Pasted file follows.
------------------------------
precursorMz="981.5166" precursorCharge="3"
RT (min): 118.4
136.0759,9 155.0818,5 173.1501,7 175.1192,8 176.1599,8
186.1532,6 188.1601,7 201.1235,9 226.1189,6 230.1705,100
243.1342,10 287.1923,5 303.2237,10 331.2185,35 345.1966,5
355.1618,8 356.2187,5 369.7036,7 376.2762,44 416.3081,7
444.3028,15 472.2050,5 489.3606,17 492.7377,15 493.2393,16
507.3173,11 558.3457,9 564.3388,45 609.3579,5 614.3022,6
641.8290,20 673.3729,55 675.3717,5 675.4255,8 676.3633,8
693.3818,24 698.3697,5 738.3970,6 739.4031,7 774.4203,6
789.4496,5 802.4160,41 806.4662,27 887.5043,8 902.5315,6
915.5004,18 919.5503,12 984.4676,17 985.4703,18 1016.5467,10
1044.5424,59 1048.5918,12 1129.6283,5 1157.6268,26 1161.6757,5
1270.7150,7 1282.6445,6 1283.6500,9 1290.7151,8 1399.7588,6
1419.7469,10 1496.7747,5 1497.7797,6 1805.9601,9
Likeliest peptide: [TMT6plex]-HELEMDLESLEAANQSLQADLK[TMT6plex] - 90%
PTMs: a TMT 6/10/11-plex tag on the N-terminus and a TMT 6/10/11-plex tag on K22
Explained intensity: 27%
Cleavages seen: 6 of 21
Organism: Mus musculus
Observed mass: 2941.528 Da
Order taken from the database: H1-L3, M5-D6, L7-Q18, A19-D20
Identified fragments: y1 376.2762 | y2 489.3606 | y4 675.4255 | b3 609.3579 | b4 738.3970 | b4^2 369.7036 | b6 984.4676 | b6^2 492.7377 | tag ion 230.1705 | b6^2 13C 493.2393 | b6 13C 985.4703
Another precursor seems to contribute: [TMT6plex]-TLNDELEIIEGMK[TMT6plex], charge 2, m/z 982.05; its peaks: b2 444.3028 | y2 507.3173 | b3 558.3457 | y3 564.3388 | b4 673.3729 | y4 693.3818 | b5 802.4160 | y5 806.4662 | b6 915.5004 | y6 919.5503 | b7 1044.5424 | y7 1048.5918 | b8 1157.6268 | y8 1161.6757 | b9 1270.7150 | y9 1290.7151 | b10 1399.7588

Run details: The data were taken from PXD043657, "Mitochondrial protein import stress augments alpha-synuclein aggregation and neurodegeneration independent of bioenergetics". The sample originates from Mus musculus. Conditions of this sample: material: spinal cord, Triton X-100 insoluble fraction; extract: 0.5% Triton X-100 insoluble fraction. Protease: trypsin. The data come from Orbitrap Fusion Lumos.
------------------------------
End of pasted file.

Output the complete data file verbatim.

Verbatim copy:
precursorMz="981.5166" precursorCharge="3"
RT (min): 118.4
136.0759,9 155.0818,5 173.1501,7 175.1192,8 176.1599,8
186.1532,6 188.1601,7 201.1235,9 226.1189,6 230.1705,100
243.1342,10 287.1923,5 303.2237,10 331.2185,35 345.1966,5
355.1618,8 356.2187,5 369.7036,7 376.2762,44 416.3081,7
444.3028,15 472.2050,5 489.3606,17 492.7377,15 493.2393,16
507.3173,11 558.3457,9 564.3388,45 609.3579,5 614.3022,6
641.8290,20 673.3729,55 675.3717,5 675.4255,8 676.3633,8
693.3818,24 698.3697,5 738.3970,6 739.4031,7 774.4203,6
789.4496,5 802.4160,41 806.4662,27 887.5043,8 902.5315,6
915.5004,18 919.5503,12 984.4676,17 985.4703,18 1016.5467,10
1044.5424,59 1048.5918,12 1129.6283,5 1157.6268,26 1161.6757,5
1270.7150,7 1282.6445,6 1283.6500,9 1290.7151,8 1399.7588,6
1419.7469,10 1496.7747,5 1497.7797,6 1805.9601,9
Likeliest peptide: [TMT6plex]-HELEMDLESLEAANQSLQADLK[TMT6plex] - 90%
PTMs: a TMT 6/10/11-plex tag on the N-terminus and a TMT 6/10/11-plex tag on K22
Explained intensity: 27%
Cleavages seen: 6 of 21
Organism: Mus musculus
Observed mass: 2941.528 Da
Order taken from the database: H1-L3, M5-D6, L7-Q18, A19-D20
Identified fragments: y1 376.2762 | y2 489.3606 | y4 675.4255 | b3 609.3579 | b4 738.3970 | b4^2 369.7036 | b6 984.4676 | b6^2 492.7377 | tag ion 230.1705 | b6^2 13C 493.2393 | b6 13C 985.4703
Another precursor seems to contribute: [TMT6plex]-TLNDELEIIEGMK[TMT6plex], charge 2, m/z 982.05; its peaks: b2 444.3028 | y2 507.3173 | b3 558.3457 | y3 564.3388 | b4 673.3729 | y4 693.3818 | b5 802.4160 | y5 806.4662 | b6 915.5004 | y6 919.5503 | b7 1044.5424 | y7 1048.5918 | b8 1157.6268 | y8 1161.6757 | b9 1270.7150 | y9 1290.7151 | b10 1399.7588

Run details: The data were taken from PXD043657, "Mitochondrial protein import stress augments alpha-synuclein aggregation and neurodegeneration independent of bioenergetics". The sample originates from Mus musculus. Conditions of this sample: material: spinal cord, Triton X-100 insoluble fraction; extract: 0.5% Triton X-100 insoluble fraction. Protease: trypsin. The data come from Orbitrap Fusion Lumos.